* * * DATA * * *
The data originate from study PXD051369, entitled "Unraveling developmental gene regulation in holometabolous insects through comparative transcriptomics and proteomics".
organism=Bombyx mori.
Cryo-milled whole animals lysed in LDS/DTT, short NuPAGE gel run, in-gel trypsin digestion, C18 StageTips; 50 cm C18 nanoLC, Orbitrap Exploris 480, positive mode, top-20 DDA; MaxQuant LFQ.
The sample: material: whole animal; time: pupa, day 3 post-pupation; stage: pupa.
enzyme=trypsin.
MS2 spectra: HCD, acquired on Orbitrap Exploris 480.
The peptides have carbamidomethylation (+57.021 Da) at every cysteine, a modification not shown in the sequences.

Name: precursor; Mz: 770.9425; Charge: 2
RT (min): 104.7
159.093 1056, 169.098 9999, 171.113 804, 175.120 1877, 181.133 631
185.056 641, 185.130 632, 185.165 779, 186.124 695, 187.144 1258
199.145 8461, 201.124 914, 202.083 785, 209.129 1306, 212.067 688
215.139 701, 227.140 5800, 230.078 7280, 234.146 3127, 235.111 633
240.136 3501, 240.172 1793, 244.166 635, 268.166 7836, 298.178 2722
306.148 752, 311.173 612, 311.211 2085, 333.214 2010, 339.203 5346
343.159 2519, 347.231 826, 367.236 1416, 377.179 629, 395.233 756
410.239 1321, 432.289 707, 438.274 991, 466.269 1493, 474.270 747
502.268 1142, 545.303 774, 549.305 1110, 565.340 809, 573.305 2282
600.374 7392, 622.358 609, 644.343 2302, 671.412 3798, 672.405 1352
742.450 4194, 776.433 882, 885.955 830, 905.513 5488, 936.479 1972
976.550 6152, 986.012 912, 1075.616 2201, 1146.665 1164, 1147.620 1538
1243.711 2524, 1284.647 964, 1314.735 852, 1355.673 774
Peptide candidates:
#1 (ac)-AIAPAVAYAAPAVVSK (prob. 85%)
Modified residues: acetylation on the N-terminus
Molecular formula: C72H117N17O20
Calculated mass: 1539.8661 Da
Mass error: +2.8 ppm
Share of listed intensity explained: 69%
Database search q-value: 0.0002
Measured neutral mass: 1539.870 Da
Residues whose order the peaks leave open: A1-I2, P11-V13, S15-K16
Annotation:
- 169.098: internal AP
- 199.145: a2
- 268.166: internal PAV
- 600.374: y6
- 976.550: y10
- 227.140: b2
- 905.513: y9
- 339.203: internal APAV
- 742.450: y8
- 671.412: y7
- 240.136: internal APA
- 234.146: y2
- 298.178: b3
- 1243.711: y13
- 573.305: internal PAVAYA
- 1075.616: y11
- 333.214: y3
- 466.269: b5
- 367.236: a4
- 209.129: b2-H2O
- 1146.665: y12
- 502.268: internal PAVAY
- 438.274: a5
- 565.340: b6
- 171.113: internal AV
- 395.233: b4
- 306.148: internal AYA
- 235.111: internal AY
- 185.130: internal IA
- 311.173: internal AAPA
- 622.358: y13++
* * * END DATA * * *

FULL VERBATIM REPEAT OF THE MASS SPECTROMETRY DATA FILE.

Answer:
The data originate from study PXD051369, entitled "Unraveling developmental gene regulation in holometabolous insects through comparative transcriptomics and proteomics".
organism=Bombyx mori.
Cryo-milled whole animals lysed in LDS/DTT, short NuPAGE gel run, in-gel trypsin digestion, C18 StageTips; 50 cm C18 nanoLC, Orbitrap Exploris 480, positive mode, top-20 DDA; MaxQuant LFQ.
The sample: material: whole animal; time: pupa, day 3 post-pupation; stage: pupa.
enzyme=trypsin.
MS2 spectra: HCD, acquired on Orbitrap Exploris 480.
The peptides have carbamidomethylation (+57.021 Da) at every cysteine, a modification not shown in the sequences.

Name: precursor; Mz: 770.9425; Charge: 2
RT (min): 104.7
159.093 1056, 169.098 9999, 171.113 804, 175.120 1877, 181.133 631
185.056 641, 185.130 632, 185.165 779, 186.124 695, 187.144 1258
199.145 8461, 201.124 914, 202.083 785, 209.129 1306, 212.067 688
215.139 701, 227.140 5800, 230.078 7280, 234.146 3127, 235.111 633
240.136 3501, 240.172 1793, 244.166 635, 268.166 7836, 298.178 2722
306.148 752, 311.173 612, 311.211 2085, 333.214 2010, 339.203 5346
343.159 2519, 347.231 826, 367.236 1416, 377.179 629, 395.233 756
410.239 1321, 432.289 707, 438.274 991, 466.269 1493, 474.270 747
502.268 1142, 545.303 774, 549.305 1110, 565.340 809, 573.305 2282
600.374 7392, 622.358 609, 644.343 2302, 671.412 3798, 672.405 1352
742.450 4194, 776.433 882, 885.955 830, 905.513 5488, 936.479 1972
976.550 6152, 986.012 912, 1075.616 2201, 1146.665 1164, 1147.620 1538
1243.711 2524, 1284.647 964, 1314.735 852, 1355.673 774
Peptide candidates:
#1 (ac)-AIAPAVAYAAPAVVSK (prob. 85%)
Modified residues: acetylation on the N-terminus
Molecular formula: C72H117N17O20
Calculated mass: 1539.8661 Da
Mass error: +2.8 ppm
Share of listed intensity explained: 69%
Database search q-value: 0.0002
Measured neutral mass: 1539.870 Da
Residues whose order the peaks leave open: A1-I2, P11-V13, S15-K16
Annotation:
- 169.098: internal AP
- 199.145: a2
- 268.166: internal PAV
- 600.374: y6
- 976.550: y10
- 227.140: b2
- 905.513: y9
- 339.203: internal APAV
- 742.450: y8
- 671.412: y7
- 240.136: internal APA
- 234.146: y2
- 298.178: b3
- 1243.711: y13
- 573.305: internal PAVAYA
- 1075.616: y11
- 333.214: y3
- 466.269: b5
- 367.236: a4
- 209.129: b2-H2O
- 1146.665: y12
- 502.268: internal PAVAY
- 438.274: a5
- 565.340: b6
- 171.113: internal AV
- 395.233: b4
- 306.148: internal AYA
- 235.111: internal AY
- 185.130: internal IA
- 311.173: internal AAPA
- 622.358: y13++